Top 10 Guiness World's Records of the Decade

Cheryl Phillips's picture

Thousands of Guinness World Records fans have cast their votes on the Guinness World Records website for their favorite achievements for the decade in entertainment, sports, technology, engineering and more. Since the launch of the newest book Guinness World Records 2010 edition this past fall, the website has tracked the votes and has now revealed the most popular Guinness World's Records of the Decade.

Guinness World Records is the universally recognized authority on record-breaking achievement. First published in 1955, the annual Guinness World Records book is published in more than 100 countries and 25 languages.

Here are the Guinness World's Records of the Decade winners

Claimants - Ashrita Furman (41%)
Since 1979, Ashrita Furman has set more than 200 records including Most Pogostick Jumps in One Minute (238), Fastest Mile Somersaulting (19 min. 11 sec), and Most Sit-Ups in an Hour (9,628). The 54-year old health food store manager from Queens, New York has broken records on every continent from standing on a Swiss Ball for the Longest Time at Stonehenge to Balancing a Pool Cue while Walking the Longest Distance at the Pyramids.

Stunts - Longest Chewing Gum-wrapper Chain (62%)
Since 11 March 1965, Gary Duschl of Virginia, USA, has been making a gum wrapper chain, which measures 17,760 m (58,266 ft) long and consists of 1,370,166 gum wrappers, 2,740,332 links and weighs 365.6 kg (806 lb), as of 11 March 2009.

Sports - Fastest 100 m (26%)
At the 2008 Olympic Games in Beijing, China, Usain Bolt achieved a landmark record when he ran the fastest 100 m in 9.69 seconds on 20 August 2008.

Arts & Entertainment - Longest Running Sitcom (24%)
In terms of episodes, the longest running sitcom in history is Matt Groening's The Simpsons. The cartoon was first broadcast as short segments on the Tracey Ullman Show on 19 April 1987 but proved popular enough to warrant a half-hour show in its own right. The show debuted on 17 December 1989 and became an instant hit. To date the series has racked up 443 episodes and is in its 20th season.

Epic Achievements - Longest Time to Hold One's Breath (42%)
Tom Sietas (Germany), a man with a mass of AIDA achievements to his name, held his breath underwater for 17 minutes and 33 seconds on the set of 'Guinness World Records' in Madrid, Spain, on 30 December 2008.

Science and Technology - First Map of the Human Genome (17%)
The first publication of a human genome was by scientist and entrepreneur Dr. Craig Venter (USA), who published his own genome (genetic code) in its entirety in September 2007. This complete record of his genetic make-up contained some 6 billion letters and was retrieved at an estimated cost of $35 (GBP 17.5) million.

Society - First African-American U.S. President (23%)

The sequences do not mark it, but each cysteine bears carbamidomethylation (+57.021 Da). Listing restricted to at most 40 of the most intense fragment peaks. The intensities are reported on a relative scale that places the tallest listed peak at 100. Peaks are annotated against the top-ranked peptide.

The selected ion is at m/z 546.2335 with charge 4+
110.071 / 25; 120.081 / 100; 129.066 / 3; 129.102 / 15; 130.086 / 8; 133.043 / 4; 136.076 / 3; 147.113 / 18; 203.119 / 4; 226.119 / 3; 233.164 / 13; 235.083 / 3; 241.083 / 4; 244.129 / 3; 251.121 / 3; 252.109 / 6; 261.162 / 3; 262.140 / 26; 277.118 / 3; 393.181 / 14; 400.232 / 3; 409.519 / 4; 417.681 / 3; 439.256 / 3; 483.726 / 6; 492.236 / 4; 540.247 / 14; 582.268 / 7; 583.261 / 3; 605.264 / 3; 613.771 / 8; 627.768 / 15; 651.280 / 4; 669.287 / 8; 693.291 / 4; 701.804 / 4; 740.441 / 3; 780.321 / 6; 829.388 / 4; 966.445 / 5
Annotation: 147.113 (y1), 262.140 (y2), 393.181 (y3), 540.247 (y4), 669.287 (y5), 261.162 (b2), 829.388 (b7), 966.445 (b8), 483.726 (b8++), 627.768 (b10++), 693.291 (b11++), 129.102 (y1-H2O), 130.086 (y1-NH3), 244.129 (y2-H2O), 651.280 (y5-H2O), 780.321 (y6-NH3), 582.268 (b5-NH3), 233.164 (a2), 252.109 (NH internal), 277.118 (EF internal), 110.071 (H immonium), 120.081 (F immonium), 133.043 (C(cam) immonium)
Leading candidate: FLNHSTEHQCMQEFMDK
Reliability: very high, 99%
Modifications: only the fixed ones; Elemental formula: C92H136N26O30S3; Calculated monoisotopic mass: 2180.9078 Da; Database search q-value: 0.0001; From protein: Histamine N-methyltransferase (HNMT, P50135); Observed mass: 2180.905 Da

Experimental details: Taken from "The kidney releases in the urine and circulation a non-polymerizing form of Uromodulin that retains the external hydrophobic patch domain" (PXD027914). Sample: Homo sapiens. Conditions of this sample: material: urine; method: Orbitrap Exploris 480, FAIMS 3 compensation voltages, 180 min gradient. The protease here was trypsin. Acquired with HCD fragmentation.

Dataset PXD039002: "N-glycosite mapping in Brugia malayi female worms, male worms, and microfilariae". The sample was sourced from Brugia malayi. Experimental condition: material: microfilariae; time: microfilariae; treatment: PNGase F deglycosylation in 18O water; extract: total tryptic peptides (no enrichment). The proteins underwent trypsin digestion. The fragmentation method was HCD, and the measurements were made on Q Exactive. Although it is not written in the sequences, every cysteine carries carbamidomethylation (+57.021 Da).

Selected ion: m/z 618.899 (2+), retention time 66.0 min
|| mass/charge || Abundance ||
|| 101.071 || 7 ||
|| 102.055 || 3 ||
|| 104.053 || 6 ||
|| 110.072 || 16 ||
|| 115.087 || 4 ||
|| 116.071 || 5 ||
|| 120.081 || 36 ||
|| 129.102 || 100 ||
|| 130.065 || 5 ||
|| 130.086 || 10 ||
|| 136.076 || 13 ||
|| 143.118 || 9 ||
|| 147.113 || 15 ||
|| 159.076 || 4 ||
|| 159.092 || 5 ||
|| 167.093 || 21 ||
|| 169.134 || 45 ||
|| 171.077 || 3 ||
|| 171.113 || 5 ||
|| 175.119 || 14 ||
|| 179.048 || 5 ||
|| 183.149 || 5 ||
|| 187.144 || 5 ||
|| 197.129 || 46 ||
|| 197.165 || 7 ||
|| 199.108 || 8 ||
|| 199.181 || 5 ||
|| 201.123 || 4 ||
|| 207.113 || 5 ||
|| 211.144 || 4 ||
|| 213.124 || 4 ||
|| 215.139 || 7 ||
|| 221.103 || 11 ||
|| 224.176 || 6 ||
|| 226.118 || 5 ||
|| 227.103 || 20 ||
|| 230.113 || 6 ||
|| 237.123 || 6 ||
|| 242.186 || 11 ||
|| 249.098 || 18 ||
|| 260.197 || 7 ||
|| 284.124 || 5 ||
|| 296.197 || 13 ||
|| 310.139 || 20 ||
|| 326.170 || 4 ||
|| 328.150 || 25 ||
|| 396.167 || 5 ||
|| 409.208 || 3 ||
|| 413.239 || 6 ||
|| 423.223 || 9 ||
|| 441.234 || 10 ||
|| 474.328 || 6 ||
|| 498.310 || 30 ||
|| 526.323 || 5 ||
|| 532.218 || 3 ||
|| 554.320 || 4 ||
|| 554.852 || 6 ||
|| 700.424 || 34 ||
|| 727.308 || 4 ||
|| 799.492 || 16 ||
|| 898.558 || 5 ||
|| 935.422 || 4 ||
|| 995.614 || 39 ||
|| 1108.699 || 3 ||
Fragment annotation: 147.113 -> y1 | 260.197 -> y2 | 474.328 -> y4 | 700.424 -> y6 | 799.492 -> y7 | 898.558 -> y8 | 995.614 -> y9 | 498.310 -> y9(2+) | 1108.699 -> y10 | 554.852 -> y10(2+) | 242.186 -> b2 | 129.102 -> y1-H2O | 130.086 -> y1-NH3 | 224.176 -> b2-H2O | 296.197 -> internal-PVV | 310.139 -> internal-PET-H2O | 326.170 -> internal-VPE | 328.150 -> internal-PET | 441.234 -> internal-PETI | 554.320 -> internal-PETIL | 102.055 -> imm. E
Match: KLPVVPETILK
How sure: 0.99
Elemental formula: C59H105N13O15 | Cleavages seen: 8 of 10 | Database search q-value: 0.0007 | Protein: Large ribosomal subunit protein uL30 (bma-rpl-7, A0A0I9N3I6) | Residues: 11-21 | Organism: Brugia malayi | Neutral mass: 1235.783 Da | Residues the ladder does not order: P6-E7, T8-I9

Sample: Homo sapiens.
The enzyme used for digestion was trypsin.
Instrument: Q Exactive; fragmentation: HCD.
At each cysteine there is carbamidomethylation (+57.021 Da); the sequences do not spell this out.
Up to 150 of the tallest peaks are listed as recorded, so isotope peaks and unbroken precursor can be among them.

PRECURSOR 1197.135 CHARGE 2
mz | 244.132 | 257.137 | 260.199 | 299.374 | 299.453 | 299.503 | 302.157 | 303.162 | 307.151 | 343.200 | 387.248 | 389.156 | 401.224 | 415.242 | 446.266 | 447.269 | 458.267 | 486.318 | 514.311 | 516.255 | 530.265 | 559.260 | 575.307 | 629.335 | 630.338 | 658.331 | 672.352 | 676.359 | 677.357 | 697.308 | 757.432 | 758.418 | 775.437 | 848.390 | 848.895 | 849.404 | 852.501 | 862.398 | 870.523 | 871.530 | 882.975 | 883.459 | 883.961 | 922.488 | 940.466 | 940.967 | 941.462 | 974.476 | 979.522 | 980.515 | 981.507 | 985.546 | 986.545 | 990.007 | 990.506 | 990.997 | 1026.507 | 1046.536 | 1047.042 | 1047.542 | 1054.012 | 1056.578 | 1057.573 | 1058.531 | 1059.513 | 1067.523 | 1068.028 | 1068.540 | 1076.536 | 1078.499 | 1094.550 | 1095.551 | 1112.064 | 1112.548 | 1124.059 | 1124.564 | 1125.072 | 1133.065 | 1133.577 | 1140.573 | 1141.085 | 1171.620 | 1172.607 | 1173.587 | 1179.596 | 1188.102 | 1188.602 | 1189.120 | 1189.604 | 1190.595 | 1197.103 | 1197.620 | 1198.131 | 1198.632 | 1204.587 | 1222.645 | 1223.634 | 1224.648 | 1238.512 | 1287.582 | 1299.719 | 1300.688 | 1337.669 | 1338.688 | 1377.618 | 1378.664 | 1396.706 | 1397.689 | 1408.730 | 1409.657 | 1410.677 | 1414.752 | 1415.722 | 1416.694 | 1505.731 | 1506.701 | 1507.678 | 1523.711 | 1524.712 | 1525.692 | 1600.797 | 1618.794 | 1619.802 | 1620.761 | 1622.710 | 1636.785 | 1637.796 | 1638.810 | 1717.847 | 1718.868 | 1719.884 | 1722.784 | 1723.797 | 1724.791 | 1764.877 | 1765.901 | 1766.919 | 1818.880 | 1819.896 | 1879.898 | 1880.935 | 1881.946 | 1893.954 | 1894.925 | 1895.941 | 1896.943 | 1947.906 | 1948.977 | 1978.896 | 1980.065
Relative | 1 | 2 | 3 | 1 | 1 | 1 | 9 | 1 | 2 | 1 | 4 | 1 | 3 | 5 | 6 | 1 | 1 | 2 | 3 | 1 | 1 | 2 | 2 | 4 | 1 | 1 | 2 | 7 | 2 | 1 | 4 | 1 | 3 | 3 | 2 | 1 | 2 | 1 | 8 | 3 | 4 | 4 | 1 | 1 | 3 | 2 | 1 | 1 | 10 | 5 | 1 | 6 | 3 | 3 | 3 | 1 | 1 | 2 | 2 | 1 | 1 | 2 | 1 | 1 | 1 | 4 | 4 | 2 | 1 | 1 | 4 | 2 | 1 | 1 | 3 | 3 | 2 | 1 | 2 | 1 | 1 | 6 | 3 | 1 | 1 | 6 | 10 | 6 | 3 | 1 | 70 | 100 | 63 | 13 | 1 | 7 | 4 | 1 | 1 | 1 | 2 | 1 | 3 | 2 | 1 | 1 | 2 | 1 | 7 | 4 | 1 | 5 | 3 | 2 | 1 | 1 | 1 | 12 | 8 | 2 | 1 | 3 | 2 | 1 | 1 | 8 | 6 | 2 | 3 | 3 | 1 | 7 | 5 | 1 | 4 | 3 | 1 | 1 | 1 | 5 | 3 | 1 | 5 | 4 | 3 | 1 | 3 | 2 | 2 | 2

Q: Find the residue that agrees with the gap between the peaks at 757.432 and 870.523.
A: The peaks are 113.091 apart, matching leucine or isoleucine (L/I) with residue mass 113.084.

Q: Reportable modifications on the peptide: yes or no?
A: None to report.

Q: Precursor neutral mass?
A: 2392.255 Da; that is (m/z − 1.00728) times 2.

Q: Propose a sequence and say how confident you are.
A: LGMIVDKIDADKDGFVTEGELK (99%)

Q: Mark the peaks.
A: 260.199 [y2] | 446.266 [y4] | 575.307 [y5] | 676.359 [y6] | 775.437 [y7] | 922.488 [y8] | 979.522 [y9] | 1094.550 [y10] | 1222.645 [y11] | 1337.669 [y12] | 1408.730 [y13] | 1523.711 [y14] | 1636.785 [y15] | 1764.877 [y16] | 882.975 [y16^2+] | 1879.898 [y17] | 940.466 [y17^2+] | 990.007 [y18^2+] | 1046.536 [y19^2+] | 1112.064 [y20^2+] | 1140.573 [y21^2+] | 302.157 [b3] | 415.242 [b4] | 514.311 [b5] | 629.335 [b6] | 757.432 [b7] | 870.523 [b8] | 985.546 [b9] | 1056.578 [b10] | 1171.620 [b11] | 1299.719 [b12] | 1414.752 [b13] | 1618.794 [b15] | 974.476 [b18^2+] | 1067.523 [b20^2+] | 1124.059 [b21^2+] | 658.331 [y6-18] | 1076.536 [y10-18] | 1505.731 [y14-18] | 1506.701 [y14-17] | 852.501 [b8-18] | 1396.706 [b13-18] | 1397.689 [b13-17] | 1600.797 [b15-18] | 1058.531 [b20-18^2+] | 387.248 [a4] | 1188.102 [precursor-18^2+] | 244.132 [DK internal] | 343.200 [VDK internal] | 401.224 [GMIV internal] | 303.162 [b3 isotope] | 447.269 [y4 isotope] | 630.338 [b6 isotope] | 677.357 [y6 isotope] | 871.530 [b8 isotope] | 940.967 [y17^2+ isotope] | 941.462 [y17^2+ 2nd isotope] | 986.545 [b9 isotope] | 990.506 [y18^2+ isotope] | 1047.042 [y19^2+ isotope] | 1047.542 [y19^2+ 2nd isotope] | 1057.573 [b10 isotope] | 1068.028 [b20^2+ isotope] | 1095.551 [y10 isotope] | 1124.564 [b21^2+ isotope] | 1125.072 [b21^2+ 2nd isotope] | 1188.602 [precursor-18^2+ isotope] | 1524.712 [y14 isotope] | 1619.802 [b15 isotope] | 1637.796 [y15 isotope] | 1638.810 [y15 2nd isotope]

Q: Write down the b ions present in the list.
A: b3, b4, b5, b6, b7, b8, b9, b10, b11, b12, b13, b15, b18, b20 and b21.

Barack Hussein Obama II (USA) was inaugurated as the 44th President of the USA on 20 January 2009, following a record-breaking campaign. In the September before election, Obama raised a monthly record of $150 million (GBP 82.5 million), taking his fundraising total to over $605 million (GBP 332.9 million) - also a record. Much of this went on advertising - an unprecedented $250 million (GBP 137.5 million) was spent on TV ads in just five months. Over 136 million voters turned out on Election Day - the most since 1960 - and more than two million descended on the Capitol in Washington, DC for his inauguration.

Living Planet - Heaviest Colossal Squid (22%)
The heaviest squid ever caught was an adult male colossal squid (Mesonychoteuthis hamiltoni) weighing approximately 450 kg (990 lb) and measuring 10 m (33 ft) long; it was caught by fishermen in the Ross Sea of Antarctica, and taken to New Zealand for research, where the catch was announced on 22 February 2007. Colossal squids are usually shorter than giant squid, but much heavier.

Human Body - Shortest Living Mobile Man (18%)
The shortest known mobile living adult is He Pingping (China, b. 1988) who was measured by a team of doctors in Hohhot, Inner Mongolia, China, and found to be 74.61 cm (2 ft 5.37 in) on 22 March 2008.

Engineering - Tallest Structure (18%)
The tallest structure on earth is the Ursa tension leg platform, a floating oil production facility operated by Shell in the Gulf of Mexico. The top of its drilling rig is 1,306 m (4,285 ft) above the ocean floor. The platform is connected to the seafloor by oil pipelines and four massive steel tethers at each corner, with a total weight of approximately 16,000 tones (35 million lb).

To read more about the Guinness Book of World's Records click here.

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